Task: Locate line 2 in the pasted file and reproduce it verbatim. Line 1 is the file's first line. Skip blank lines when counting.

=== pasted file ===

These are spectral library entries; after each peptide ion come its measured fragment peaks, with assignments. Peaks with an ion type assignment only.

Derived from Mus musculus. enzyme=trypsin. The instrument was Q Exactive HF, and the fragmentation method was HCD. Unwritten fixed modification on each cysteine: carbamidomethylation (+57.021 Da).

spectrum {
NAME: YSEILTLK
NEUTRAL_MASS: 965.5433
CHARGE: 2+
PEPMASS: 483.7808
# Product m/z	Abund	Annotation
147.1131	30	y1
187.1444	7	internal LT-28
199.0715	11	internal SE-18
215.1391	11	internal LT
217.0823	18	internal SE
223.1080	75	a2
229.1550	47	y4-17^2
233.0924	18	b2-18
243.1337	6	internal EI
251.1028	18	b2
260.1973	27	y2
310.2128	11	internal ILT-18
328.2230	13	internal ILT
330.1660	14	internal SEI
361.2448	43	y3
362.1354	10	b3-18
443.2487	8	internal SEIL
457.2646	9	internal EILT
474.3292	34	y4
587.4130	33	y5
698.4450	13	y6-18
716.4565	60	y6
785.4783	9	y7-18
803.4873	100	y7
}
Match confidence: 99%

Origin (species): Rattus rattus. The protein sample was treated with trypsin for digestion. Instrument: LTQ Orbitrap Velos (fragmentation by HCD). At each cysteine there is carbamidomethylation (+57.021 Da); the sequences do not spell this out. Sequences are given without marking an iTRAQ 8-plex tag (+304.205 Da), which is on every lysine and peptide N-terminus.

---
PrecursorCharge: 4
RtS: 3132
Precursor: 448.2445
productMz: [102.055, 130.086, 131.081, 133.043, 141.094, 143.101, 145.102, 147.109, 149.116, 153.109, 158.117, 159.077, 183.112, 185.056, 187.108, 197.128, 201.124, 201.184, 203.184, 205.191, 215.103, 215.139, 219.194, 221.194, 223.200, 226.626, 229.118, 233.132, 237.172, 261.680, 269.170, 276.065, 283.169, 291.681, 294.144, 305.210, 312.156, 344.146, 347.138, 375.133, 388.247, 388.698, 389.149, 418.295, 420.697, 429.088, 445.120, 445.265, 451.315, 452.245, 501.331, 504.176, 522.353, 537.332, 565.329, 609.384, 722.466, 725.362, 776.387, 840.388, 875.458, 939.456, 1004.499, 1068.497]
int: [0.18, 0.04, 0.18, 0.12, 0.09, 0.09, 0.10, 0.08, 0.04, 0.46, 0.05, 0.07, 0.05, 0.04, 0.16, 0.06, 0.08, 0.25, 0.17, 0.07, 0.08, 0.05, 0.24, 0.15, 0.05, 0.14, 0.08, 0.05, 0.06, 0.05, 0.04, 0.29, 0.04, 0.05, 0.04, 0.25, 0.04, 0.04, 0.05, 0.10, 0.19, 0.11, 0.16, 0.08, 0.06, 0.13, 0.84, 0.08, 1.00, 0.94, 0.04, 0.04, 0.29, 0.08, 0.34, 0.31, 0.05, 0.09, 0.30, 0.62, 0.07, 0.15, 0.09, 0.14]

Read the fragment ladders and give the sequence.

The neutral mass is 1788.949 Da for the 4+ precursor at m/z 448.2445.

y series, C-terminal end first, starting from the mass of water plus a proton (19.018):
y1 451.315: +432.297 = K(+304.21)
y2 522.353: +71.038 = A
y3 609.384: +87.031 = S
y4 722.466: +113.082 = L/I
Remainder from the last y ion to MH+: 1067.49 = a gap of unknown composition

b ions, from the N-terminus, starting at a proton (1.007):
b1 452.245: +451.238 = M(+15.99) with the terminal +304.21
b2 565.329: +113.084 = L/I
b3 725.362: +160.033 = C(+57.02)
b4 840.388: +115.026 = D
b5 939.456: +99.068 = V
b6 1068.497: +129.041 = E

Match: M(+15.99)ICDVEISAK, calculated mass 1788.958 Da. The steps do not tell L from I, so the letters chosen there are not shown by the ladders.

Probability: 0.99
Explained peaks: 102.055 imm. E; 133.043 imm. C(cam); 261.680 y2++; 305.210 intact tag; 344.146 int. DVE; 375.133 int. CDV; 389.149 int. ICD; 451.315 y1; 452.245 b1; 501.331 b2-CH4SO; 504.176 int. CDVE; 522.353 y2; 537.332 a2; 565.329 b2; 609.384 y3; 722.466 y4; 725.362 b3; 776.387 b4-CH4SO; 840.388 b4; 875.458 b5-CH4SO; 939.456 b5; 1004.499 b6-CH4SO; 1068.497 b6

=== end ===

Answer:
Derived from Mus musculus. enzyme=trypsin. The instrument was Q Exactive HF, and the fragmentation method was HCD. Unwritten fixed modification on each cysteine: carbamidomethylation (+57.021 Da).